Will the courts—and, in particular, the Supreme Court—uphold Trump’s purported use of his powers under the National Emergencies Act of 1976? Like many legal questions, the issue is, at one and the same time, both complex and simple. And, if you wish to gain a basic understanding of the relevant legal reasoning—as opposed to emoting and bloviating about it—then you need to grasp both the complexity and the simplicity of the matter.
Here, the complexities involve constitutional law, identification of all the relevant statutes, interpretation of the pertinent statutes (including a fair amount of case law), and a lot of theological reasoning about who would, and who would not, have “standing” to appear in court as a plaintiff to challenge Trump’s actions. For a quick summary, I recommend yesterday’s post from the Journal of the American Bar Association, Can Trump legally use emergency powers to build a border wall? Experts weigh in.
My sense is that the good folks at the ABA Journal have gone a little bit out of their way to find Trump-friendly legal experts to pontificate on all these legal complexities. But, if you actually want to understand a legal issue, then you need to begin by wrapping your mind around your adversary’s best arguments (or his least bad arguments, as the case may be).
Now for the fundamental, simple issues.
The Humpty Dumpty Rule of Statutory Interpretation
In 1976, Congress made a considered decision not to include language defining “emergency” in the National Emergencies Act. Trump appears to reason that Congress thus made him a presidential Humpty Dumpty, with the power to define the term any way he wants to define the term.
Trump did not go to law school. If he had done so, then he would have learned that if you want to know what a word in a statute means, then—absent a specific statutory definition—you look to the dictionary, and then you consider what the dictionary says in light of public policy. In other words, your legal analysis must be informed by an understanding of what problem Congress thought it was addressing when it enacted the statute.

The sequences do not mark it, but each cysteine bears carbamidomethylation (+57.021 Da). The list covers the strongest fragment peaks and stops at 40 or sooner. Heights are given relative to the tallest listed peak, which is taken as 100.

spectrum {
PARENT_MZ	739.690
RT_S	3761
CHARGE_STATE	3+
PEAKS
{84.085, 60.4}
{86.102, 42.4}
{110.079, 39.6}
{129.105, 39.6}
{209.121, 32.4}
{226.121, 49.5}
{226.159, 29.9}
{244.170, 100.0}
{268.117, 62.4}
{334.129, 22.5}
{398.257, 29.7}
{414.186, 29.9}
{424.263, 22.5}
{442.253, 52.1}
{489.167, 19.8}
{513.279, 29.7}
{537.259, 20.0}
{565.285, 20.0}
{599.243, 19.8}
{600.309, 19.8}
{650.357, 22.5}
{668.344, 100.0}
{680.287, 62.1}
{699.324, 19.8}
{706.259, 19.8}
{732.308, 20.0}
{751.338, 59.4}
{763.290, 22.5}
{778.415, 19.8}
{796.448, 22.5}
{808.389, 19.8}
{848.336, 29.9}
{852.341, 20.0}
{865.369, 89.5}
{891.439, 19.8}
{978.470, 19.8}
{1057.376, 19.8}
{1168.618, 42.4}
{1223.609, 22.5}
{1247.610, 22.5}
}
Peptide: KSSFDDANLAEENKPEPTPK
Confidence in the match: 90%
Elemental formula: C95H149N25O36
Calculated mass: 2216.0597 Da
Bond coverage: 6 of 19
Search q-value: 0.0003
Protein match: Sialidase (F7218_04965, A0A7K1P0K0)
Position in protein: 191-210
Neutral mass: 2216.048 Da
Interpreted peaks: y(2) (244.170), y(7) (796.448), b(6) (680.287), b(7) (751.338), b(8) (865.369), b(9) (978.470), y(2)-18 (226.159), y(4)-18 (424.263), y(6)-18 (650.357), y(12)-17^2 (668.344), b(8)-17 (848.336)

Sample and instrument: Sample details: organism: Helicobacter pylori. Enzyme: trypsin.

Merriam-Webster says “emergency” means “an unforeseen combination of circumstances or the resulting state that calls for immediate action” or “an urgent need for assistance or relief.”
In context, the argument is that a national emergency justifying extraordinary presidential action means a situation demanding immediate action, that Congress did not foresee and provide for, or that Congress does not have time to consider and provide for.
A Rational Relation Between the Perceived Emergency and the Presidential Action
Reports this morning are that Trump intends to divert $2.5 billion from current drug interdiction problems, in order to build a wall that will not stop drugs from entering the country.
Does the President not only possess Humpty-Dumpty-like powers to define words, but also the power to act irrationally in addressing the perceived problem that he chooses to call a “national emergency”? That would be surprising.
The Legal Significance of Congressional Consideration and Action
Here, the country has debated, and Congress has considered. the question of a border wall at great length. Having duly considered the matter, both houses of Congress have enacted legislation addressing the topic.
Even if the President might be deemed to possess the powers of Humpty Dumpty in other circumstances, does his power extend to a situation where Congress has fully considered and resolved the matter, and he is unhappy with the result?
Trump Loyalty Versus Logic, Precedent, and Public Policy
A Trump loyalist would find a way to rule for Trump. But that would create a precedent for a fundamental change in our constitutional order.
I have no idea what Alito, Gorsuch, Kavanaugh, and Thomas will say on this topic. I do not believe that John Roberts will render a decision favoring the Cult of Trump.
Be we shall see what we shall see.
Legal Sabotage, Anyone?
And one more thing.
It will also be interesting to see how our new attorney general will handle the matter. Perhaps he, too, has joined the Cult of Trump. But, as I have said before, I doubt it.
One option for him in supervising the legal defense of the national emergency declaration would be to ensure that the legal briefs supporting Trump are so badly written as to sabotage the case. And, by the way, that could easily be done by employing language that Trump himself would love!
We shall see what we shall see.